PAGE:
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Addresses and proceedings of the bar of New-York, on the occasion of the death of William Kent online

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JANUARY 4th, 1861





When the melancholy intelligence of his death reached the city,
on the following day, it was announced in feeling terms in the
various Courts which were then in session, all of which adjourned,
in token of their respect for his memory, and of their sense of the
great loss sustained by the public.

A meeting of the Bar, called to express the feelings of the
profession on the death of their distinguished brother, was held in
the General Term room of the Supreme Court, on the 12th day of
January, 1861. The following record of its proceedings is publish-
ed by its order.

New-York, 1861.


The meeting was called to order by E. L. Fancher,
Esq., on wliose motion (pursuant to request of the Com-
mittee of Arrangements appointed at a previous informal
meeting of the Bar) the following gentlemen were unani-
mously apjDointed as officers :

^ r £ S i b C IT t .


of the Supreme Court.



of the U. S. District Court.


of the Superior Court.


ex-Judge of the Supreme Court.

Hon. lewis B. WOODRUFF,

of the Superior Court.


of the Court of Common Pleas.


of the Court of Common Pleas.


^ £ c r £ t a r i c s .

J, C. CARTER, Esq.
D. B. EATON, Esq.


Judge Ingkaham, the Chairman, said :

We are convened, on this occasion, for the pnr230se of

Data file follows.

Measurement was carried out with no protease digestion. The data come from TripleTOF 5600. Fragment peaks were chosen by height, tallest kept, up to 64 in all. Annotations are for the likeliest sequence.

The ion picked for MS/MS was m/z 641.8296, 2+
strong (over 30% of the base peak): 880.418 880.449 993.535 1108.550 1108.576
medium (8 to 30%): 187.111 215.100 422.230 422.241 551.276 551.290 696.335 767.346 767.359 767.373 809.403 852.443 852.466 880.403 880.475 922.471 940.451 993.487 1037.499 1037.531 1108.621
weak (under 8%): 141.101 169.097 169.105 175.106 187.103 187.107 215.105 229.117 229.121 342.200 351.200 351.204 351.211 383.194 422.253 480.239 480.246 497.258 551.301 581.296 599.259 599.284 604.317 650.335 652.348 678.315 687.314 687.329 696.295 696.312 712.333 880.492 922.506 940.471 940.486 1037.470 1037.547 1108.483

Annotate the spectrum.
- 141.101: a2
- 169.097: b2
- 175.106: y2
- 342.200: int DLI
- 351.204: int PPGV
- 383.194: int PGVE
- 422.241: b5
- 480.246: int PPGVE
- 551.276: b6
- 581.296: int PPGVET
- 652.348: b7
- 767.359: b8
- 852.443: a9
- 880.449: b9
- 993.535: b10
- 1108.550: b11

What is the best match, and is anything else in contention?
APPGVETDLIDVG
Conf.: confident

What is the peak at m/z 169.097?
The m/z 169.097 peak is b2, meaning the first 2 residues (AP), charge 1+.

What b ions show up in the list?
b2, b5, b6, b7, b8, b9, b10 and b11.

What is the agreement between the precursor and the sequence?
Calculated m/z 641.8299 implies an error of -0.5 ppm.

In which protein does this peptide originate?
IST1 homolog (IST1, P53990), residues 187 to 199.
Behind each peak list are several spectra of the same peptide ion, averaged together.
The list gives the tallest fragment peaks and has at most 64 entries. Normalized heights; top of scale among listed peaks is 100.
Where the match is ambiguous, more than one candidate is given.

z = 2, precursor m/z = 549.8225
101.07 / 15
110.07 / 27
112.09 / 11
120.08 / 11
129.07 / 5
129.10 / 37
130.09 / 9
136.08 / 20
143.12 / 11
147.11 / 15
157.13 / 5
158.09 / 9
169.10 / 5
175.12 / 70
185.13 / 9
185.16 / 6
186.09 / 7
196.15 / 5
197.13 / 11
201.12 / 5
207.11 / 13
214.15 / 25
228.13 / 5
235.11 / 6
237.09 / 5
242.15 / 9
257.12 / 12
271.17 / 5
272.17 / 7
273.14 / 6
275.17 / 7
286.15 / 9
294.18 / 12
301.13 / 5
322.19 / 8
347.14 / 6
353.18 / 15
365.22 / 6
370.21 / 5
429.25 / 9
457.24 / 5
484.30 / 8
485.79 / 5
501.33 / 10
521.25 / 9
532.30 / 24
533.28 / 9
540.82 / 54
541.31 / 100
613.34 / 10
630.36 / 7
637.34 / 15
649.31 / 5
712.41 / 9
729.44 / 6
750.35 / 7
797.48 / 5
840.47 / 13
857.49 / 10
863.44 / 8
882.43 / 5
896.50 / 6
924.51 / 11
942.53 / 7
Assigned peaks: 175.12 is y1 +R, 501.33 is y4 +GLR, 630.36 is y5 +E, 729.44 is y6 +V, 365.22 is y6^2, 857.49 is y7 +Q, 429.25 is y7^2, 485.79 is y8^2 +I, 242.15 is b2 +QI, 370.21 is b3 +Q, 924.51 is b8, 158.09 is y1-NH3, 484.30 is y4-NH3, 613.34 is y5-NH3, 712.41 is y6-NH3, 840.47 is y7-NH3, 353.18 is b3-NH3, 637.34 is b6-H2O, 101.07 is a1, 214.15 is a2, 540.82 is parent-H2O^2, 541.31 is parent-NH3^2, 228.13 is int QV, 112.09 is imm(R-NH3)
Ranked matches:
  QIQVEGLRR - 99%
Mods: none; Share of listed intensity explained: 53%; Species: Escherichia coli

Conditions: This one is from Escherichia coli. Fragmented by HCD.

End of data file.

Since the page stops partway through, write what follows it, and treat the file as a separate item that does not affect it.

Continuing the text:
paying a tribute to the memory of one long known and
honored in the midst of us, the late Judge Kent ; and
probably there was no one at the Bar of New- York whose
loss will be more deeply felt, and whose death more sin-
cerely lamented, than his. A long acquaintance with
him, commencing more than a quarter of a century ago,
and continued with unabated kindness on his part, down
to the period of his death, taught me to love and respect
him, and I doubt not, the feelings which I entertain will
find a response in the heart of every one who had the privi-
lege of his friendship. Immediately after his admission to
the Bar, Judge Kent entered into the practice of the pro-
fession in this city, and early obtained a rank which older
praclitioners had failed to reach. In the year 1841, he
was appointed a Judge of the First Circuit Court, then a
branch of the Supreme Court, and so discharged the duties
of that station, that his resignation, in 1845, was received
with universal regret. Slight attacks of that disease which
has since prostrated him, induced by an ardent desire, on
his part, to break down a long calendar left to him by
his predecessor, caused his retirement from the bench. I
weU remember, when remonstrated with, in reference to the
excess of labor which he was, at that time, performing,
that he expressed the utmost confidence in his strong con-
stitution and uniform good health ; but a few months taught
him, as it has others of us who have succeeded him, the
error which he was committing, and his resignation soon
followed. To those who knew Judge Kent, it would be
needless for me to speak of his uniform courtesy and kind-
ness, of his great simphcity of character, of his high literary


attainments, of his legal learning, of his judicial ability,
and of his undoubted integrity. In all these respects he
was pre-eminent. As a judge, as a lawyer, he displayed
eminent ability, and I think I may say, without hesitation,